SALT LAKE CITY —Siale Maveni Angilau, also known as "C-Down," was in federal court April 14, 2014, listening to the witness testify about the inner workings of the Tongan Crips gang.
Angilau, the defendant in this courtroom, was the last of 16 gang members to stand trial in an ongoing racketeering case after a string of robberies and assaults that law enforcement officers said lasted for years.
He didn't like what he was hearing from the witness stand.
"He was telling about the secrets and the activities of the TCG gang life. His testimony was going on and on for several minutes. Then, all of a sudden, that's when he was attacked," a juror, an eyewitness to the attack, told Deseret News reporters Dennis Romboy and Pat Reavy. "I saw the defendant charge over and try to jump over the desk to reach the witness."
Angilau appeared to have something in his hand as he lunged toward the witness. That's when a federal marshal, who was standing between the jury box and the witness stand, drew her weapon, firing into Angilau's chest. He died soon after the shooting.
There is video of the altercation, but law enforcement has refused to release it. But that will change Monday.
Shootings in a courthouse are rare, and bring with them plenty of questions. Among them in this case:
The new 410,000-square-foot courthouse in downtown Salt Lake City was in its first week of use when the shooting occurred. Was security adequate? Were marshals in the proper position? The witness was successfully protected. So can others who take a witness stand also feel safe? And what of the marshal? Authorities still refuse to identify her, saying it served no purpose after ruling the shooting justified.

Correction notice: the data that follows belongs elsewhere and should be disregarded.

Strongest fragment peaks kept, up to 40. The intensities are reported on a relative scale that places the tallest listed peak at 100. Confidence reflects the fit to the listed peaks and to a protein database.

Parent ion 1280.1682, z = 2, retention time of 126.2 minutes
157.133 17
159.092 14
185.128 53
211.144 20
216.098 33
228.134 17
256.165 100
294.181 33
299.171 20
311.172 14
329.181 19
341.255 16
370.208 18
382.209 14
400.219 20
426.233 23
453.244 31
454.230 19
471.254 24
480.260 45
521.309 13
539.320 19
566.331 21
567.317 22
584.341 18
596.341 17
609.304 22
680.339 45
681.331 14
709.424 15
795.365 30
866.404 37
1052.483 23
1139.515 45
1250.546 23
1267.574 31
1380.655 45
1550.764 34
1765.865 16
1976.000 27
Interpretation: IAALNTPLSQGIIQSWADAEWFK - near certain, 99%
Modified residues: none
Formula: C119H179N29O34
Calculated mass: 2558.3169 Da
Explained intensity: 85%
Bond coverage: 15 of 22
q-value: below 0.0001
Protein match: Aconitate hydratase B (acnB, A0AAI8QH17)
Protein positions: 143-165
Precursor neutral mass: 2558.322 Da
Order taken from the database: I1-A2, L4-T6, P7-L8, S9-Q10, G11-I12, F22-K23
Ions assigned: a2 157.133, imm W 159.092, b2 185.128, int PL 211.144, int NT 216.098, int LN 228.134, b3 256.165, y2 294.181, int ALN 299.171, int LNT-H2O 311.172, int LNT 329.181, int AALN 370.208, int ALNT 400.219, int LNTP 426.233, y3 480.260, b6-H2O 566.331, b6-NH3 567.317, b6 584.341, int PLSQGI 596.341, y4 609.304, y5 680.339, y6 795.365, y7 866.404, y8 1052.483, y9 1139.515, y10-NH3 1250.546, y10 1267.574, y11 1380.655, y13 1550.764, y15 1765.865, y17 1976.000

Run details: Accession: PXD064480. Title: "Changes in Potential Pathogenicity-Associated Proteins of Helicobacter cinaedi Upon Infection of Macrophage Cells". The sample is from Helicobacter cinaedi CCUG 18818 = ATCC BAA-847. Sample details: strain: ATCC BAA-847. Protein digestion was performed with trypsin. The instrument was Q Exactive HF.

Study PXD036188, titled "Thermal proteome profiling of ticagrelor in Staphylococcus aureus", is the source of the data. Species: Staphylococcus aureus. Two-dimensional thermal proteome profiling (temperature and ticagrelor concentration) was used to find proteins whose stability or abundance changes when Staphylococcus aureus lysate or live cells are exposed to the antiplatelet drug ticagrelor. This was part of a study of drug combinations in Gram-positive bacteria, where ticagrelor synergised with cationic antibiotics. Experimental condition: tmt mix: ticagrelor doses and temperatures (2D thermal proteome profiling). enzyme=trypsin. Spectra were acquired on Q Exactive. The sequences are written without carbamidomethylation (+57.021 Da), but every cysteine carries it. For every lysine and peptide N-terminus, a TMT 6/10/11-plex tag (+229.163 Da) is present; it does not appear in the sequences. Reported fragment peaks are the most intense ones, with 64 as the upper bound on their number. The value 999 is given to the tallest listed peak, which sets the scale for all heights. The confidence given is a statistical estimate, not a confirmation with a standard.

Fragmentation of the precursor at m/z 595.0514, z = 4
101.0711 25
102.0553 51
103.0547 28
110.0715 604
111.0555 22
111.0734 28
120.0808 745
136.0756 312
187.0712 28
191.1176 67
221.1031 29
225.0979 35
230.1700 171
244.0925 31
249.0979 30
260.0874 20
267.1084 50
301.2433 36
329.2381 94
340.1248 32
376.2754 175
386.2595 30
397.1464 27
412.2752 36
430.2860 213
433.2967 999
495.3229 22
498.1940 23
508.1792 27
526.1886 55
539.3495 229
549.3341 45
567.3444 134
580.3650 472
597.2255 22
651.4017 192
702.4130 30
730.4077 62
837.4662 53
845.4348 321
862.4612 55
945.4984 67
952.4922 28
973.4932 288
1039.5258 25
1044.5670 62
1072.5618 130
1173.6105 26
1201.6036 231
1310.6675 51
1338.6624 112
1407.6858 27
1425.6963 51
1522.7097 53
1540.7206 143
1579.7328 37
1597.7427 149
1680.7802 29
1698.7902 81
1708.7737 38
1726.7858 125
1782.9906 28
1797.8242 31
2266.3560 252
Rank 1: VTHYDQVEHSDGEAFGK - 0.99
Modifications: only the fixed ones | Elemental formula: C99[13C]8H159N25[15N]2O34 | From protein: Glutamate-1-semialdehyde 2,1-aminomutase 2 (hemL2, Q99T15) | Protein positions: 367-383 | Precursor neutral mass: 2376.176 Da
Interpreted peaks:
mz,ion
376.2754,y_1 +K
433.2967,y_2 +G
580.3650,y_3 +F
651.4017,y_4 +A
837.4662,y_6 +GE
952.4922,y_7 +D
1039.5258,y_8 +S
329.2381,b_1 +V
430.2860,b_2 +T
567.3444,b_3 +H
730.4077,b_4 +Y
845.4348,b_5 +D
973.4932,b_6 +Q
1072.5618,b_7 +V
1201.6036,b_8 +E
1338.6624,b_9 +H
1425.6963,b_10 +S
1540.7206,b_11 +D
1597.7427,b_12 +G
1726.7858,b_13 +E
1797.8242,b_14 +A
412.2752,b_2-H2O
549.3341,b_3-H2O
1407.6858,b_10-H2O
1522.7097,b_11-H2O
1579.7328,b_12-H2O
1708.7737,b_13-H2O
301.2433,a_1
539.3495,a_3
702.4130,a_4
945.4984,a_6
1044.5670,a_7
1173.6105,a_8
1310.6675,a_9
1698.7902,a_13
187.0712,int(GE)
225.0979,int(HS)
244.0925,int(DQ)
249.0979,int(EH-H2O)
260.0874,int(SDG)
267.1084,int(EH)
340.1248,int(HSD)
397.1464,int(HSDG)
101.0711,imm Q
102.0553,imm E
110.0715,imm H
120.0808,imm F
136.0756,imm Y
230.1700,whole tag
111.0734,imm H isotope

Video of the altercation will shed light on what occurred and either build public confidence that all was done well, or raise other questions that could lead to calls for change. Some accuse the media of seeking such video because it's dramatic and gets ratings. It actually allows the media to be a watchdog representing the public and allowing viewers to weigh in if security is adequate, if law enforcement and the public not only acted correctly, but are themselves adequately protected.
One need only look to the video of nurse Alex Wubbels who won a $500,000 settlement after her confrontation with Salt Lake police detective Jeff Payne, who lost his job over the incident, as an example of how public scrutiny can change policy and protect the public interest.
Here's how the planned Monday release came to be, as outlined by my colleague McKenzie Romero, a Deseret News reporter and also the president of the local chapter of the Society of Professional Journalists.
- Siale Angilau, 25, was shot four times in the middle of his jury trial after grabbing a pen and lunging over a table where he was seated with his attorneys, charging at the witness stand. Before he could reach the witness, a U.S. marshal identified in court documents as "Jane Doe" fired four shots, striking Angilau in the chest. He was rushed from the courtroom by ambulance and died at a hospital.